OK, I’m back.  Excellent explanation, but a few small quibbles.  Vault cash is part of reserves, so negative IOR on excess reserves would make no sense unless vault cash was included in total reserves data.  I think the final comments about the likely increase in demand for liquidity are quite interesting, but I have a slightly different take.  I foresee lower than normal real interest rates in the coming decades.  (Or maybe I should say I am just reporting TIPS market predictions.)  But whether this leads to more demand for cash depends entirely on the impact on nominal rates, which depends on the Fed’s inflation (or NGDP) target.  For instance, if we targeted NGDP growth at Australian levels (I’m not recommending that—but there are much worse fates, including our current fate) then we’d avoid the zero rate trap and monetary base demand would remain well-contained, at around 5% of GDP.  Super-neutrality of money is often overlooked by non-monetarists (most notoriously the MMTers.)  Admittedly, it’s very likely that the Fed will keep the 2% inflation target, which means Statsguy might well be right.  But I wanted to point out that it’s not just about “fundamentals,” it’s also about trend inflation, which we can control.  And finally, I’d recommend Lars Christensen’s piece on Switzerland as a supplement to Statsguy’s comments.  (Also look at the graphs in the post Lars links to.)  Lars shows that when the Swiss National Bank was trying to stimulate with a bad policy (no explicit target) it expended enormous resources and had a somewhat spotty record.  As soon as it set an explicit ceiling on the SF (of 1.2 SF per euro) they had great success, without having having to spend much at all on intervention.  That’s a wonderful example of the Chuck Norris effect in action.  I think the massive August intervention by the SNB is a good way of understanding how I can argue money is tight, despite all the QE.  They were doing a lot, and it probably had some effect, but it’s much more difficult than if you have a credible policy objective.  I hope the Fed studies Switzerland as they consider more explicit communication.  How explicit should they get?  How about XXX-rated?  Nothing to hide.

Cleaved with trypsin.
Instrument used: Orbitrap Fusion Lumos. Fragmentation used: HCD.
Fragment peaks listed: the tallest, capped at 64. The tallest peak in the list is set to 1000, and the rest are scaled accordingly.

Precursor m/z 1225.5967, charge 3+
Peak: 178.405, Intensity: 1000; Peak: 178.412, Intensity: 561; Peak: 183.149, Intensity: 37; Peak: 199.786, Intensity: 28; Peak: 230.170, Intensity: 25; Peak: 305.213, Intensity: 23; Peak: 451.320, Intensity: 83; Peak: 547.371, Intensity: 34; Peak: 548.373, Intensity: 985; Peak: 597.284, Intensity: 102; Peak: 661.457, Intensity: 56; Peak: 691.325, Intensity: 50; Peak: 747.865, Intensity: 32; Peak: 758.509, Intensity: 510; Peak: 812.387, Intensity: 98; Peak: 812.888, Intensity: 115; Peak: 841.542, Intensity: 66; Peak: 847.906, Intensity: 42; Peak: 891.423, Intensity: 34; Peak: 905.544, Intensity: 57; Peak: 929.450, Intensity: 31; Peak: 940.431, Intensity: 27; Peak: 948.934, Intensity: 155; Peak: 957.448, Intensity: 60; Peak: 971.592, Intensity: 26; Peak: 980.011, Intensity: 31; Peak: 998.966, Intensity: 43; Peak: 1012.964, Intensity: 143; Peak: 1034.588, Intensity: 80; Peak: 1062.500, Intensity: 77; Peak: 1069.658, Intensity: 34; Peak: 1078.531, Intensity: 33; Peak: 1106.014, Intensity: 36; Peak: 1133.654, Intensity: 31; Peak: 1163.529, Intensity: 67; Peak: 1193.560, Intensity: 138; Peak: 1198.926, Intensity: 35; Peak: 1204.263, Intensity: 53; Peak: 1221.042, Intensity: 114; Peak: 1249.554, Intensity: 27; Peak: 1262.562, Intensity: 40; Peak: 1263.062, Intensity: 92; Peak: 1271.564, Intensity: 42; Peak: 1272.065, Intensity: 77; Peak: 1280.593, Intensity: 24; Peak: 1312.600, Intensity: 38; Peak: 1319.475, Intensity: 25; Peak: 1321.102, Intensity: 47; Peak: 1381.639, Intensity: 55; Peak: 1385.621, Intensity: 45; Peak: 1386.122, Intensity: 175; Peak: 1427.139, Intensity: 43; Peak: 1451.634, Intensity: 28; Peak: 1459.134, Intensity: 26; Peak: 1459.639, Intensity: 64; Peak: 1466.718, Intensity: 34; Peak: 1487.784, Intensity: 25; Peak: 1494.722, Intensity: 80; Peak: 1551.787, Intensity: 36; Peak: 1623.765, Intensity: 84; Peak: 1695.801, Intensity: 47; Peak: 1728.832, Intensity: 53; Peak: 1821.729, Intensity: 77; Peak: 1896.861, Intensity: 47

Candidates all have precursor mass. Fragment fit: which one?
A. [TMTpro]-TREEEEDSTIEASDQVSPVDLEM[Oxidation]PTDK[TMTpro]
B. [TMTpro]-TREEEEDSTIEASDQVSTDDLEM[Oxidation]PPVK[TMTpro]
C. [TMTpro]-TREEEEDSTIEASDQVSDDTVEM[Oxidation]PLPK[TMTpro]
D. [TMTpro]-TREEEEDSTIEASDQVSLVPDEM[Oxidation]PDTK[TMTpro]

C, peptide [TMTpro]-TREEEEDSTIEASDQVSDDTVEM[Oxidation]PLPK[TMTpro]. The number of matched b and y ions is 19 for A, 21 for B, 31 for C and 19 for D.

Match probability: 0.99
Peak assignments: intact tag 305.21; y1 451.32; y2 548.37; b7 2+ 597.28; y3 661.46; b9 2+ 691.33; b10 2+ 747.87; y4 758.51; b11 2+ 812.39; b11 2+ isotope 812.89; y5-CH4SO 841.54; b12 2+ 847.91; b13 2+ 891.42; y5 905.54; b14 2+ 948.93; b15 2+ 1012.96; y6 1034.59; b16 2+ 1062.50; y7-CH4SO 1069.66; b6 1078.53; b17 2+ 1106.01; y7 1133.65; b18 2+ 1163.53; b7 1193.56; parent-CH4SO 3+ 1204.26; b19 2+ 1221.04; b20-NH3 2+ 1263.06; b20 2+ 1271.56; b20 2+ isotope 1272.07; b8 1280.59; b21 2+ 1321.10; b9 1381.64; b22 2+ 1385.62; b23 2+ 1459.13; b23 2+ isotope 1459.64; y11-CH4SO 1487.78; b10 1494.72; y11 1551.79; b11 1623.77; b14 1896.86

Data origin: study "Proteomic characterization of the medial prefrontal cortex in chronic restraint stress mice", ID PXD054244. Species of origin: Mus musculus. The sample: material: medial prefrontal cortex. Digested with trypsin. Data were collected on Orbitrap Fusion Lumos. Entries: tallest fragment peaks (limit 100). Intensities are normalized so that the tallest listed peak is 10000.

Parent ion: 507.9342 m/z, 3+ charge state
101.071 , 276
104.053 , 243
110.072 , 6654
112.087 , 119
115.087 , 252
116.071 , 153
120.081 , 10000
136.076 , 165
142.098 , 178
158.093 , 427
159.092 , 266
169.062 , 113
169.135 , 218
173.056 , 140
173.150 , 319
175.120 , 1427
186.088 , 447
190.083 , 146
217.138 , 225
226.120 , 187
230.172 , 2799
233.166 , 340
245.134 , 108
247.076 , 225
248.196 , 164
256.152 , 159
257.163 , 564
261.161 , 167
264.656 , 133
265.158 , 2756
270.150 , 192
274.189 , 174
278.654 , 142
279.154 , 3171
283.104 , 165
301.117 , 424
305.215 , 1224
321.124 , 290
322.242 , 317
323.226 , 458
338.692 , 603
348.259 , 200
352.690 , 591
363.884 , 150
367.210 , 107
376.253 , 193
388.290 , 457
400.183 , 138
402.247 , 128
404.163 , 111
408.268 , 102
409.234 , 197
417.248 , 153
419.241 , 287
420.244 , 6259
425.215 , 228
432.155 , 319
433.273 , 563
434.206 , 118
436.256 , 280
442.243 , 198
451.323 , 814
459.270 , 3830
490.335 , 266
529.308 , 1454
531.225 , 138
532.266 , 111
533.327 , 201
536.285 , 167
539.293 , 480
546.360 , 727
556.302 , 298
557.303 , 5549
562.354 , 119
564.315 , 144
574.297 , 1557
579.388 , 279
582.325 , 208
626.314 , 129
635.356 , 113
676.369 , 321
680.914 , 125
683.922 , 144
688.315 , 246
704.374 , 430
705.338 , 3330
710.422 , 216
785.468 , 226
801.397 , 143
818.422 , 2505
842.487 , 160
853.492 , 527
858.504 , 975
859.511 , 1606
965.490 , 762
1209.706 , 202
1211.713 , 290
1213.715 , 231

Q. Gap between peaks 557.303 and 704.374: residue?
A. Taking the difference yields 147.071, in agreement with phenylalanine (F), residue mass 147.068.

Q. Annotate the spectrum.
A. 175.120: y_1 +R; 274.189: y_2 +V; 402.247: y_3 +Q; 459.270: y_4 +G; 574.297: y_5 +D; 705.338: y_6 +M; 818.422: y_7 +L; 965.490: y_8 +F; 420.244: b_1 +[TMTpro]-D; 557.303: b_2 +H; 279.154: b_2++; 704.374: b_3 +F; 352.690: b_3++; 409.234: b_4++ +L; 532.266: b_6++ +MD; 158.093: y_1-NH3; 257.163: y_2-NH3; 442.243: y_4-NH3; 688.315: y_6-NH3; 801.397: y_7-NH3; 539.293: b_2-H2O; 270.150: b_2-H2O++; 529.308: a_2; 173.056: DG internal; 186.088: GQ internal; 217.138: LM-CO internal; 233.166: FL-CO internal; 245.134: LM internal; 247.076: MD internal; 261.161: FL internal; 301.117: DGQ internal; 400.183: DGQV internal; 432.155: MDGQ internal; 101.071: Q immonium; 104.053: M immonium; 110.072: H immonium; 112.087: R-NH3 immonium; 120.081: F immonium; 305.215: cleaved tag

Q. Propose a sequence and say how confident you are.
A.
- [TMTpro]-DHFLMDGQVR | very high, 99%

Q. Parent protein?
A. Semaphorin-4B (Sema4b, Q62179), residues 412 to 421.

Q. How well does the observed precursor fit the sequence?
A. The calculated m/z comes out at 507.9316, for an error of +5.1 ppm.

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47 Responses to “Statsguy applies game theory to Fed policy”

  1. Gravatar of Lars Christensen Lars Christensen
    4. November 2011 at 08:46

    Scott and Statguy…excellent stuff.

  2. Gravatar of Fed Up Fed Up
    4. November 2011 at 08:49

    “What kind of assets will the Fed need to buy to hit its target?”

    Who says the fed should have any assets?

    Are these assets actually savings vehicles?

  3. Gravatar of Benjamin Cole Benjamin Cole
    4. November 2011 at 08:51